Olszewski saw Lily Baldwin's "Sea Meadow" at HollyShorts 2012.
Phil Saroyan recently sat down with Linda Olszewski, vice president of global acquisitions for Shorts International, to find out about the company and what she is looking for as a film buyer. She joined the company in 2006 and spearheaded the Oscar Nominated Shorts release since that time. The company operates ShortsHD TV, a 24/7 short film channel that is available in the US and Europe. And with the help of different online platforms like iTunes, Shorts International distributes movies to 54 countries around the world.
Phil Saroyan: What is Shorts International?
Linda Olszewski: Shorts International actually started as a company called Britshorts. Carter Pilcher launched it in 2000 and acquired [a couple of] libraries to start making a business of shorts distribution.
In 2006, I joined Shorts International and we decided to start creating additional opportunities for short films that didn’t exist. I brought the idea for the Oscar Nominated Shorts to them and was hired to lead the program as well as oversee acquisitions for iTunes. A few years later we launched ShortsHD TV on AT&T U-Verse and on DirecTV. Now there’s ShortsTV in Europe—in France, the Netherlands, Belgium and Turkey. The plan is to try and launch ShortsHD TV across as many countries as possible.
PS: What benefits do filmmakers receive for distributing their short film with you?
Olszewski: We distribute short films globally in a multitude of platforms and we split the profits with filmmakers. We guarantee they’ll get a TV license on ShortsHD TV. There’s also a possibility of also getting their film on iTunes in over 50 countries. We sell to all the major broadcasters across the world, as well as airlines… In addition, we’ve been growing the Oscar Shorts program. This year it did really well–hitting $1.74 million gross box office theatrical in the US and it also was made available on VOD, iTunes and on ShortsHD TV channels. We’re about to launch a new release, “Stars in Shorts,” on September 28th in theaters across the US and on iTunes and VOD on October 9th, and on ShortsHD TV in the US and Europe.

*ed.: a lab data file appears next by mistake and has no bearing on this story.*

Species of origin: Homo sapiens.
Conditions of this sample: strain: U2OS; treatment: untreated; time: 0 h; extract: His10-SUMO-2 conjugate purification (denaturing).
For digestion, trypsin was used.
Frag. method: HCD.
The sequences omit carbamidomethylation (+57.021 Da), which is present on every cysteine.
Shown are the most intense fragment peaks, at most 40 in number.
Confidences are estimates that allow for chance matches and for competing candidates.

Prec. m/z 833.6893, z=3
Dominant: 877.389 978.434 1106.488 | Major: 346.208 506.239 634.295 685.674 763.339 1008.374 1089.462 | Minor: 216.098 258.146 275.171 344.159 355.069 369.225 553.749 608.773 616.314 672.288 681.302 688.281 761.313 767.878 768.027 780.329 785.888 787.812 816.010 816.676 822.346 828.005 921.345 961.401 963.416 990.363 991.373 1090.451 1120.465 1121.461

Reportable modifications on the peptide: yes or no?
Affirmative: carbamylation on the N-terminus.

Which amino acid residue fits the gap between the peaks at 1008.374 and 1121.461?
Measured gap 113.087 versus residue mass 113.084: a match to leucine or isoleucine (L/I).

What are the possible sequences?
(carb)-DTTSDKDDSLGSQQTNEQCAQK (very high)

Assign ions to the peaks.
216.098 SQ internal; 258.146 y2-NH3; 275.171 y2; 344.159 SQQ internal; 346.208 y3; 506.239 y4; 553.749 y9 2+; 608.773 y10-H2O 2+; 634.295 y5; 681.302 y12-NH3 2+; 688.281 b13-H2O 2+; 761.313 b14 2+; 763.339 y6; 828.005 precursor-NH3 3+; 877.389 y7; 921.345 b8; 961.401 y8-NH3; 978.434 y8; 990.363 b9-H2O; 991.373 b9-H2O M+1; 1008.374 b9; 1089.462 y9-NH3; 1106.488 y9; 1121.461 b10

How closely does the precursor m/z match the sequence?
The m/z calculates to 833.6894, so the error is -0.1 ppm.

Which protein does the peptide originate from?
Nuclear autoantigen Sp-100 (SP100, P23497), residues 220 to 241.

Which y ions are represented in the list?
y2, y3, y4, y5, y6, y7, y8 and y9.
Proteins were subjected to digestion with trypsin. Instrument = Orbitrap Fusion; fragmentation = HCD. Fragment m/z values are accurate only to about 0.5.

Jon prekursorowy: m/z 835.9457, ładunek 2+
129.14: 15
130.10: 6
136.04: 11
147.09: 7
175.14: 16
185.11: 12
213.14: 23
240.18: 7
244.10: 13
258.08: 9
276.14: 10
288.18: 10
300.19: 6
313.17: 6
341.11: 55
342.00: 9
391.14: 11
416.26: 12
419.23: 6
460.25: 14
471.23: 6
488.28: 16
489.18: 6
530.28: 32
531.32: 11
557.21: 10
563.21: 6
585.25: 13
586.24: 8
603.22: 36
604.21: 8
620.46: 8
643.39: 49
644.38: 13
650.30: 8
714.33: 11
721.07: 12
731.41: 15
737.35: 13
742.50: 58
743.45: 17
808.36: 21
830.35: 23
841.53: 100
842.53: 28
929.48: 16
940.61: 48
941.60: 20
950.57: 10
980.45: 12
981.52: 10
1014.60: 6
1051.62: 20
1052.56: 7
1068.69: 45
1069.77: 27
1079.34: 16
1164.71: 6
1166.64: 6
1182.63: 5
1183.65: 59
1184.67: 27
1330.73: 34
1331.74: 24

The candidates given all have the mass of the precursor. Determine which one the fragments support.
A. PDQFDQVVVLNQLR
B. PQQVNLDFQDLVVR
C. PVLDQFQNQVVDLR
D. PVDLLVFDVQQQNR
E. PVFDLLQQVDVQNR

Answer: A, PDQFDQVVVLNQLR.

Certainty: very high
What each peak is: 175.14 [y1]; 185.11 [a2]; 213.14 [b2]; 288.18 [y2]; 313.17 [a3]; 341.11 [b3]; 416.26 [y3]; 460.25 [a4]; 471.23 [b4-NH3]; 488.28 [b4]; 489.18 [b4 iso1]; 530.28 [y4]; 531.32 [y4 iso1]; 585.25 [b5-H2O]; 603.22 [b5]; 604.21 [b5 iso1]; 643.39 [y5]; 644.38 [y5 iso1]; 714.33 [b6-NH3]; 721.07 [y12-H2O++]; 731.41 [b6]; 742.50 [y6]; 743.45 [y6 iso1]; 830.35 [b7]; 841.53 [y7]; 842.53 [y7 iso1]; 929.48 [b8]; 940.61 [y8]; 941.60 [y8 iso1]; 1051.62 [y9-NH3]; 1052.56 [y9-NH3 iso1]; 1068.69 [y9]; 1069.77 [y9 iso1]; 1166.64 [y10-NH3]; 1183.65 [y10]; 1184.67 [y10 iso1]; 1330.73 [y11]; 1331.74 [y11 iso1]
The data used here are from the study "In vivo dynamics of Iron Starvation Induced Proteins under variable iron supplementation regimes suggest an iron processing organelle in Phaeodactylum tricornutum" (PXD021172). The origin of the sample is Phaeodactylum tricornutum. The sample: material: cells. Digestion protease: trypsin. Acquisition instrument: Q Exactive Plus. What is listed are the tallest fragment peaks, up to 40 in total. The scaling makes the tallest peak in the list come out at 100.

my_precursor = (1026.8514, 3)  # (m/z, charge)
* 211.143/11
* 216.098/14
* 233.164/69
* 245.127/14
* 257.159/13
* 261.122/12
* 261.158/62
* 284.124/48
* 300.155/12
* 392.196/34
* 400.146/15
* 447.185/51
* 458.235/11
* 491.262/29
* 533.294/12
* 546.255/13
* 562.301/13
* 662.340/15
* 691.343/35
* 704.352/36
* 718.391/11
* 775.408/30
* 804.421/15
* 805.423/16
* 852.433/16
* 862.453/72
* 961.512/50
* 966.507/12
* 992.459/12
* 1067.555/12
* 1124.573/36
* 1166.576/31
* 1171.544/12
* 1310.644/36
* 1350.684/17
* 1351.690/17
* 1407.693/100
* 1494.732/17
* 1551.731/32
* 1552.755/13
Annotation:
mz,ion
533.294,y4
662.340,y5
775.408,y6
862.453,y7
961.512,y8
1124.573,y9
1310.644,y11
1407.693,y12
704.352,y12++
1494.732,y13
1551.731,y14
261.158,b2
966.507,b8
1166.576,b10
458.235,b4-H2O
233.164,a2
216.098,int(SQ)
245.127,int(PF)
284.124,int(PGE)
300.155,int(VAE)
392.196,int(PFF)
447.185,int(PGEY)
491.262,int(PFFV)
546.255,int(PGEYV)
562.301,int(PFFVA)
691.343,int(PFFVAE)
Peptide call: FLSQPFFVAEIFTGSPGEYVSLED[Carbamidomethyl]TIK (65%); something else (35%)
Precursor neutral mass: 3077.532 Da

PS: Is there any specific regions or countries that are lucrative for Shorts International?
Olszewski: It depends on the platform.
PS: Does Shorts International submit movies to critics and reviewers?
Olszewski: “Stars in Shorts” and Oscar Shorts releases are submitted for reviews by critics. The LA Times reviews them as well as the New York Times, Time Magazine, Entertainment Weekly, USA Today, Screen International, Variety, The Hollywood Reporter and Newsweek.
PS: What’s an example of a film that would get picked up by Shorts International? Is there a certain genre that’s looked upon more favorably?
Olszewski: I’ll tell you the things that are the most successful for us:
- We acquire films that are well produced, especially if they are original stories and especially if they are comedic in nature. That’s always a plus.
- If you have names and faces attached, like anybody of note that a mass audience would recognize, that’s always absolutely a plus.
- CGI animation sells super well, especially if it’s family friendly.
- [In addition to] celebrity films, comedies, CGI-animated films that are family friendly… we’re looking right now—just to give you an idea—for sci-fi, horror, and Christmas and Valentine’s shorts. I’m especially interested in documentaries being made by photographers because we’re going to be doing a [series] on photographers for ShortsHD.
- I’m also looking for first nations films from around the world… that’s really interesting to us because a lot of people don’t have access to and can’t see [these films].
- I’m also very interested in any films that have ever gotten an Oscar nomination or an Oscar win; they can even be longer docs, they can be a feature, if it’s available. We’re doing a big special at Oscar time, to show the American and European public how far Oscar Shorts has progressed.
PS: Since most of the readers of The Independent are independent filmmakers, is there a specific genre that you would recommend?
Olszewski: Go for comedy. Festivals and buyers are always looking for comedy.